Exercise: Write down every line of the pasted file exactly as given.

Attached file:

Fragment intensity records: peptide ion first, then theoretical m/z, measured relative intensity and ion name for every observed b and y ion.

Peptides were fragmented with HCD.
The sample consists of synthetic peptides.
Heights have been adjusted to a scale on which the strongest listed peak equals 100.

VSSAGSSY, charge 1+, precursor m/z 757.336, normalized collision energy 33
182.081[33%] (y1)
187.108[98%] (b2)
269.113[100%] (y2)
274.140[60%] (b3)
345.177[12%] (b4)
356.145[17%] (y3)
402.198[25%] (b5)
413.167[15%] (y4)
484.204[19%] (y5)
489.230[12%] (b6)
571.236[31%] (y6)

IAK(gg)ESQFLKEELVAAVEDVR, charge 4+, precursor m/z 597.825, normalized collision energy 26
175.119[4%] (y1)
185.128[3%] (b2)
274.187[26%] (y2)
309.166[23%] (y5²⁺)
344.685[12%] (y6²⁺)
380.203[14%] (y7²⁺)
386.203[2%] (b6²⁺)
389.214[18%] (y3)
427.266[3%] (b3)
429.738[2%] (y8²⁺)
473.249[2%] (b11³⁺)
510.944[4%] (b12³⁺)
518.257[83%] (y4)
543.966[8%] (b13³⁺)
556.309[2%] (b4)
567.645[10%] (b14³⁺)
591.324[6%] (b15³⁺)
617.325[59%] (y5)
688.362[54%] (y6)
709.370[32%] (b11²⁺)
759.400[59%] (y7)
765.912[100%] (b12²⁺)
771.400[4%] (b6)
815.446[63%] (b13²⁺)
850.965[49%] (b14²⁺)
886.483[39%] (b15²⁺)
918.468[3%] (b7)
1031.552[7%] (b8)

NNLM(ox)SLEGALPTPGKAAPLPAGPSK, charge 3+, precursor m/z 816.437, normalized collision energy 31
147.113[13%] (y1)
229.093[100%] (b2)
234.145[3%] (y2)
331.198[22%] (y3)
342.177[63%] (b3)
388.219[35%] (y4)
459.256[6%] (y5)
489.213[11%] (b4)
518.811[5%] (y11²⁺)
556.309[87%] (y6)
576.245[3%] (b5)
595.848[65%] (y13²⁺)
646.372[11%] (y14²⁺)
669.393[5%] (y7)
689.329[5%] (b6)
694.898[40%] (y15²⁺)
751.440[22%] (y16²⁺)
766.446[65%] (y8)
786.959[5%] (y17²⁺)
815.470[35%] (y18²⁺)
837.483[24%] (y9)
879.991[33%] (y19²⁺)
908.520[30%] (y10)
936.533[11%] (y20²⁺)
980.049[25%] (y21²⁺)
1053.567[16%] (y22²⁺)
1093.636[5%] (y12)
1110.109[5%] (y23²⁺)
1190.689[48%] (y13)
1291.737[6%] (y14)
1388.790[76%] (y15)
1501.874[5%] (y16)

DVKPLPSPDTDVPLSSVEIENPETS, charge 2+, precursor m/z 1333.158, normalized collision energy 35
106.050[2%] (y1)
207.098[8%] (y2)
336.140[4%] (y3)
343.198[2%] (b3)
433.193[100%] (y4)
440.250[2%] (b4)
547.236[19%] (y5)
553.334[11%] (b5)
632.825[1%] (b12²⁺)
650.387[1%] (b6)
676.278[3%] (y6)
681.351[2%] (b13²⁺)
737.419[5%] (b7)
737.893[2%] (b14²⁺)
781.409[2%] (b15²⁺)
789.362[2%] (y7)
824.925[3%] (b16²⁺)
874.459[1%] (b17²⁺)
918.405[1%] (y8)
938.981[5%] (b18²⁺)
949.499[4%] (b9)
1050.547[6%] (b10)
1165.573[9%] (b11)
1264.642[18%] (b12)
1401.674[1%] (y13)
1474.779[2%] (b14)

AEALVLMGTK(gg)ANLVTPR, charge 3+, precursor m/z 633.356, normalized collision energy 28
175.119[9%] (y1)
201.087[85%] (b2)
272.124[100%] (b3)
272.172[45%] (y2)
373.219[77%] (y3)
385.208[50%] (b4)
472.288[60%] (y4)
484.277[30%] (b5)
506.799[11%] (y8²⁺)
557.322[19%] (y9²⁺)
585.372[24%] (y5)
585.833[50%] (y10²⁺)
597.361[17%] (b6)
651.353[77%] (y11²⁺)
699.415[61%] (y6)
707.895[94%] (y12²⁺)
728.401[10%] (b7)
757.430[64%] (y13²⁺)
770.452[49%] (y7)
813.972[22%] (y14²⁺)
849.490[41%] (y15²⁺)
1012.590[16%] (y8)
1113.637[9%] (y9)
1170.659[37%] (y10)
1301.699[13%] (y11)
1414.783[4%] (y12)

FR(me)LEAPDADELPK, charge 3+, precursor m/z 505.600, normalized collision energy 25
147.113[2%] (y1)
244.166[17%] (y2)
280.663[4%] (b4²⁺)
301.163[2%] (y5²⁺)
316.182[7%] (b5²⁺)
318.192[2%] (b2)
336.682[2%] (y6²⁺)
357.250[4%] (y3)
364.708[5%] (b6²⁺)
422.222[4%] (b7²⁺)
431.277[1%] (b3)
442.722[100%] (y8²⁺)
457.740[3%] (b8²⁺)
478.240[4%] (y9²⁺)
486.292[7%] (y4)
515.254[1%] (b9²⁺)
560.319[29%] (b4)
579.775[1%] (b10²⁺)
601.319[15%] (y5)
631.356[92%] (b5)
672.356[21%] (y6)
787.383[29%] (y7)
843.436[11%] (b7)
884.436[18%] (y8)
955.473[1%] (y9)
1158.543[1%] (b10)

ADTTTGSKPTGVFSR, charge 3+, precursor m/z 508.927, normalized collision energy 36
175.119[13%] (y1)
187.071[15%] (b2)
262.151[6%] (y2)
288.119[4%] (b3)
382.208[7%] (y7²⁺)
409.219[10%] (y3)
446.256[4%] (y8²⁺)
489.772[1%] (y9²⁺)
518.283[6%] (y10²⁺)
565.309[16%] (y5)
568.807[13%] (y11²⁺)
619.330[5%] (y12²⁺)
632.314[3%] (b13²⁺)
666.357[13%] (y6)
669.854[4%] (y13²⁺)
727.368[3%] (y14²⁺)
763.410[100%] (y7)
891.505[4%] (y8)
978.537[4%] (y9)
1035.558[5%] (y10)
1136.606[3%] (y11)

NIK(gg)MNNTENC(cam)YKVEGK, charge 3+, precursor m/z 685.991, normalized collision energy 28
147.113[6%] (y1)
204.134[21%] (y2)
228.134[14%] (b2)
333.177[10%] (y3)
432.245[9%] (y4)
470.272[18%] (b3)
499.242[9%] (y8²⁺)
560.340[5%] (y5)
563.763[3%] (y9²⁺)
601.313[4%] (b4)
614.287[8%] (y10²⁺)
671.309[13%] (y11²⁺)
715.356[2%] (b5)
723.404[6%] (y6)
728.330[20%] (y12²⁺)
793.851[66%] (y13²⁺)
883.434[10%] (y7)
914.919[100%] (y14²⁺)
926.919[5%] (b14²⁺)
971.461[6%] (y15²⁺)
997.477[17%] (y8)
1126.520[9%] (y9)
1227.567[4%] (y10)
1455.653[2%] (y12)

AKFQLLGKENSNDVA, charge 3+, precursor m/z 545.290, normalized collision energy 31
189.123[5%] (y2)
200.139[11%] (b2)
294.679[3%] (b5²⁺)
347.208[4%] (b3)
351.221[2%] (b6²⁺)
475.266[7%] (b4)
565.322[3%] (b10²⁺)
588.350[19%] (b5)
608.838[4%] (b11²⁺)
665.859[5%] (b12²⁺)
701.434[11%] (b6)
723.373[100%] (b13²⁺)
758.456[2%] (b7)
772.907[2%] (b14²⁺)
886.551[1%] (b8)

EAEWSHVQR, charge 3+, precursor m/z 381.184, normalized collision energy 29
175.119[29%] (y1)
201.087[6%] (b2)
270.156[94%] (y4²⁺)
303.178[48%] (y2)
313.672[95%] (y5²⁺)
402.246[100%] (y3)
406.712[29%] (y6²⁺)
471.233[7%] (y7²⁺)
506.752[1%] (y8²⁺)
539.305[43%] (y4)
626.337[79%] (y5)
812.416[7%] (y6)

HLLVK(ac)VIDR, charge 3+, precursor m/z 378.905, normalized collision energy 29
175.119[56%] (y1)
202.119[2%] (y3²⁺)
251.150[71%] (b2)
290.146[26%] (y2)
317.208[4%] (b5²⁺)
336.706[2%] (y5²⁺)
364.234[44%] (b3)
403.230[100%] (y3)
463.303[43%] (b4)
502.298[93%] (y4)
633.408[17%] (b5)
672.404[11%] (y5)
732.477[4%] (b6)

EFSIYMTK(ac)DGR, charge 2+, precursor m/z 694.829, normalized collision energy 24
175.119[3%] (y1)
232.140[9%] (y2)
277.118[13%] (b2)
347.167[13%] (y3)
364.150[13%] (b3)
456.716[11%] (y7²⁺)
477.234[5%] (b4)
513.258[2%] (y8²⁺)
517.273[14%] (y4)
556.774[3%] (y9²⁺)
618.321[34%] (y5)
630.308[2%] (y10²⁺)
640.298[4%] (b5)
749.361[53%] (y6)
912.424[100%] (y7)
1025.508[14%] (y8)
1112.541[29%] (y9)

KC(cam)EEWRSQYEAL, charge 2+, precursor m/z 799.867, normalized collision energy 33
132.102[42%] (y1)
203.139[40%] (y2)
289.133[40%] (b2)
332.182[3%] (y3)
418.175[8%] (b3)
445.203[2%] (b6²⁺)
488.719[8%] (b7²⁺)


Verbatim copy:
Fragment intensity records: peptide ion first, then theoretical m/z, measured relative intensity and ion name for every observed b and y ion.

Peptides were fragmented with HCD.
The sample consists of synthetic peptides.
Heights have been adjusted to a scale on which the strongest listed peak equals 100.

VSSAGSSY, charge 1+, precursor m/z 757.336, normalized collision energy 33
182.081[33%] (y1)
187.108[98%] (b2)
269.113[100%] (y2)
274.140[60%] (b3)
345.177[12%] (b4)
356.145[17%] (y3)
402.198[25%] (b5)
413.167[15%] (y4)
484.204[19%] (y5)
489.230[12%] (b6)
571.236[31%] (y6)

IAK(gg)ESQFLKEELVAAVEDVR, charge 4+, precursor m/z 597.825, normalized collision energy 26
175.119[4%] (y1)
185.128[3%] (b2)
274.187[26%] (y2)
309.166[23%] (y5²⁺)
344.685[12%] (y6²⁺)
380.203[14%] (y7²⁺)
386.203[2%] (b6²⁺)
389.214[18%] (y3)
427.266[3%] (b3)
429.738[2%] (y8²⁺)
473.249[2%] (b11³⁺)
510.944[4%] (b12³⁺)
518.257[83%] (y4)
543.966[8%] (b13³⁺)
556.309[2%] (b4)
567.645[10%] (b14³⁺)
591.324[6%] (b15³⁺)
617.325[59%] (y5)
688.362[54%] (y6)
709.370[32%] (b11²⁺)
759.400[59%] (y7)
765.912[100%] (b12²⁺)
771.400[4%] (b6)
815.446[63%] (b13²⁺)
850.965[49%] (b14²⁺)
886.483[39%] (b15²⁺)
918.468[3%] (b7)
1031.552[7%] (b8)

NNLM(ox)SLEGALPTPGKAAPLPAGPSK, charge 3+, precursor m/z 816.437, normalized collision energy 31
147.113[13%] (y1)
229.093[100%] (b2)
234.145[3%] (y2)
331.198[22%] (y3)
342.177[63%] (b3)
388.219[35%] (y4)
459.256[6%] (y5)
489.213[11%] (b4)
518.811[5%] (y11²⁺)
556.309[87%] (y6)
576.245[3%] (b5)
595.848[65%] (y13²⁺)
646.372[11%] (y14²⁺)
669.393[5%] (y7)
689.329[5%] (b6)
694.898[40%] (y15²⁺)
751.440[22%] (y16²⁺)
766.446[65%] (y8)
786.959[5%] (y17²⁺)
815.470[35%] (y18²⁺)
837.483[24%] (y9)
879.991[33%] (y19²⁺)
908.520[30%] (y10)
936.533[11%] (y20²⁺)
980.049[25%] (y21²⁺)
1053.567[16%] (y22²⁺)
1093.636[5%] (y12)
1110.109[5%] (y23²⁺)
1190.689[48%] (y13)
1291.737[6%] (y14)
1388.790[76%] (y15)
1501.874[5%] (y16)

DVKPLPSPDTDVPLSSVEIENPETS, charge 2+, precursor m/z 1333.158, normalized collision energy 35
106.050[2%] (y1)
207.098[8%] (y2)
336.140[4%] (y3)
343.198[2%] (b3)
433.193[100%] (y4)
440.250[2%] (b4)
547.236[19%] (y5)
553.334[11%] (b5)
632.825[1%] (b12²⁺)
650.387[1%] (b6)
676.278[3%] (y6)
681.351[2%] (b13²⁺)
737.419[5%] (b7)
737.893[2%] (b14²⁺)
781.409[2%] (b15²⁺)
789.362[2%] (y7)
824.925[3%] (b16²⁺)
874.459[1%] (b17²⁺)
918.405[1%] (y8)
938.981[5%] (b18²⁺)
949.499[4%] (b9)
1050.547[6%] (b10)
1165.573[9%] (b11)
1264.642[18%] (b12)
1401.674[1%] (y13)
1474.779[2%] (b14)

AEALVLMGTK(gg)ANLVTPR, charge 3+, precursor m/z 633.356, normalized collision energy 28
175.119[9%] (y1)
201.087[85%] (b2)
272.124[100%] (b3)
272.172[45%] (y2)
373.219[77%] (y3)
385.208[50%] (b4)
472.288[60%] (y4)
484.277[30%] (b5)
506.799[11%] (y8²⁺)
557.322[19%] (y9²⁺)
585.372[24%] (y5)
585.833[50%] (y10²⁺)
597.361[17%] (b6)
651.353[77%] (y11²⁺)
699.415[61%] (y6)
707.895[94%] (y12²⁺)
728.401[10%] (b7)
757.430[64%] (y13²⁺)
770.452[49%] (y7)
813.972[22%] (y14²⁺)
849.490[41%] (y15²⁺)
1012.590[16%] (y8)
1113.637[9%] (y9)
1170.659[37%] (y10)
1301.699[13%] (y11)
1414.783[4%] (y12)

FR(me)LEAPDADELPK, charge 3+, precursor m/z 505.600, normalized collision energy 25
147.113[2%] (y1)
244.166[17%] (y2)
280.663[4%] (b4²⁺)
301.163[2%] (y5²⁺)
316.182[7%] (b5²⁺)
318.192[2%] (b2)
336.682[2%] (y6²⁺)
357.250[4%] (y3)
364.708[5%] (b6²⁺)
422.222[4%] (b7²⁺)
431.277[1%] (b3)
442.722[100%] (y8²⁺)
457.740[3%] (b8²⁺)
478.240[4%] (y9²⁺)
486.292[7%] (y4)
515.254[1%] (b9²⁺)
560.319[29%] (b4)
579.775[1%] (b10²⁺)
601.319[15%] (y5)
631.356[92%] (b5)
672.356[21%] (y6)
787.383[29%] (y7)
843.436[11%] (b7)
884.436[18%] (y8)
955.473[1%] (y9)
1158.543[1%] (b10)

ADTTTGSKPTGVFSR, charge 3+, precursor m/z 508.927, normalized collision energy 36
175.119[13%] (y1)
187.071[15%] (b2)
262.151[6%] (y2)
288.119[4%] (b3)
382.208[7%] (y7²⁺)
409.219[10%] (y3)
446.256[4%] (y8²⁺)
489.772[1%] (y9²⁺)
518.283[6%] (y10²⁺)
565.309[16%] (y5)
568.807[13%] (y11²⁺)
619.330[5%] (y12²⁺)
632.314[3%] (b13²⁺)
666.357[13%] (y6)
669.854[4%] (y13²⁺)
727.368[3%] (y14²⁺)
763.410[100%] (y7)
891.505[4%] (y8)
978.537[4%] (y9)
1035.558[5%] (y10)
1136.606[3%] (y11)

NIK(gg)MNNTENC(cam)YKVEGK, charge 3+, precursor m/z 685.991, normalized collision energy 28
147.113[6%] (y1)
204.134[21%] (y2)
228.134[14%] (b2)
333.177[10%] (y3)
432.245[9%] (y4)
470.272[18%] (b3)
499.242[9%] (y8²⁺)
560.340[5%] (y5)
563.763[3%] (y9²⁺)
601.313[4%] (b4)
614.287[8%] (y10²⁺)
671.309[13%] (y11²⁺)
715.356[2%] (b5)
723.404[6%] (y6)
728.330[20%] (y12²⁺)
793.851[66%] (y13²⁺)
883.434[10%] (y7)
914.919[100%] (y14²⁺)
926.919[5%] (b14²⁺)
971.461[6%] (y15²⁺)
997.477[17%] (y8)
1126.520[9%] (y9)
1227.567[4%] (y10)
1455.653[2%] (y12)

AKFQLLGKENSNDVA, charge 3+, precursor m/z 545.290, normalized collision energy 31
189.123[5%] (y2)
200.139[11%] (b2)
294.679[3%] (b5²⁺)
347.208[4%] (b3)
351.221[2%] (b6²⁺)
475.266[7%] (b4)
565.322[3%] (b10²⁺)
588.350[19%] (b5)
608.838[4%] (b11²⁺)
665.859[5%] (b12²⁺)
701.434[11%] (b6)
723.373[100%] (b13²⁺)
758.456[2%] (b7)
772.907[2%] (b14²⁺)
886.551[1%] (b8)

EAEWSHVQR, charge 3+, precursor m/z 381.184, normalized collision energy 29
175.119[29%] (y1)
201.087[6%] (b2)
270.156[94%] (y4²⁺)
303.178[48%] (y2)
313.672[95%] (y5²⁺)
402.246[100%] (y3)
406.712[29%] (y6²⁺)
471.233[7%] (y7²⁺)
506.752[1%] (y8²⁺)
539.305[43%] (y4)
626.337[79%] (y5)
812.416[7%] (y6)

HLLVK(ac)VIDR, charge 3+, precursor m/z 378.905, normalized collision energy 29
175.119[56%] (y1)
202.119[2%] (y3²⁺)
251.150[71%] (b2)
290.146[26%] (y2)
317.208[4%] (b5²⁺)
336.706[2%] (y5²⁺)
364.234[44%] (b3)
403.230[100%] (y3)
463.303[43%] (b4)
502.298[93%] (y4)
633.408[17%] (b5)
672.404[11%] (y5)
732.477[4%] (b6)

EFSIYMTK(ac)DGR, charge 2+, precursor m/z 694.829, normalized collision energy 24
175.119[3%] (y1)
232.140[9%] (y2)
277.118[13%] (b2)
347.167[13%] (y3)
364.150[13%] (b3)
456.716[11%] (y7²⁺)
477.234[5%] (b4)
513.258[2%] (y8²⁺)
517.273[14%] (y4)
556.774[3%] (y9²⁺)
618.321[34%] (y5)
630.308[2%] (y10²⁺)
640.298[4%] (b5)
749.361[53%] (y6)
912.424[100%] (y7)
1025.508[14%] (y8)
1112.541[29%] (y9)

KC(cam)EEWRSQYEAL, charge 2+, precursor m/z 799.867, normalized collision energy 33
132.102[42%] (y1)
203.139[40%] (y2)
289.133[40%] (b2)
332.182[3%] (y3)
418.175[8%] (b3)
445.203[2%] (b6²⁺)
488.719[8%] (b7²⁺)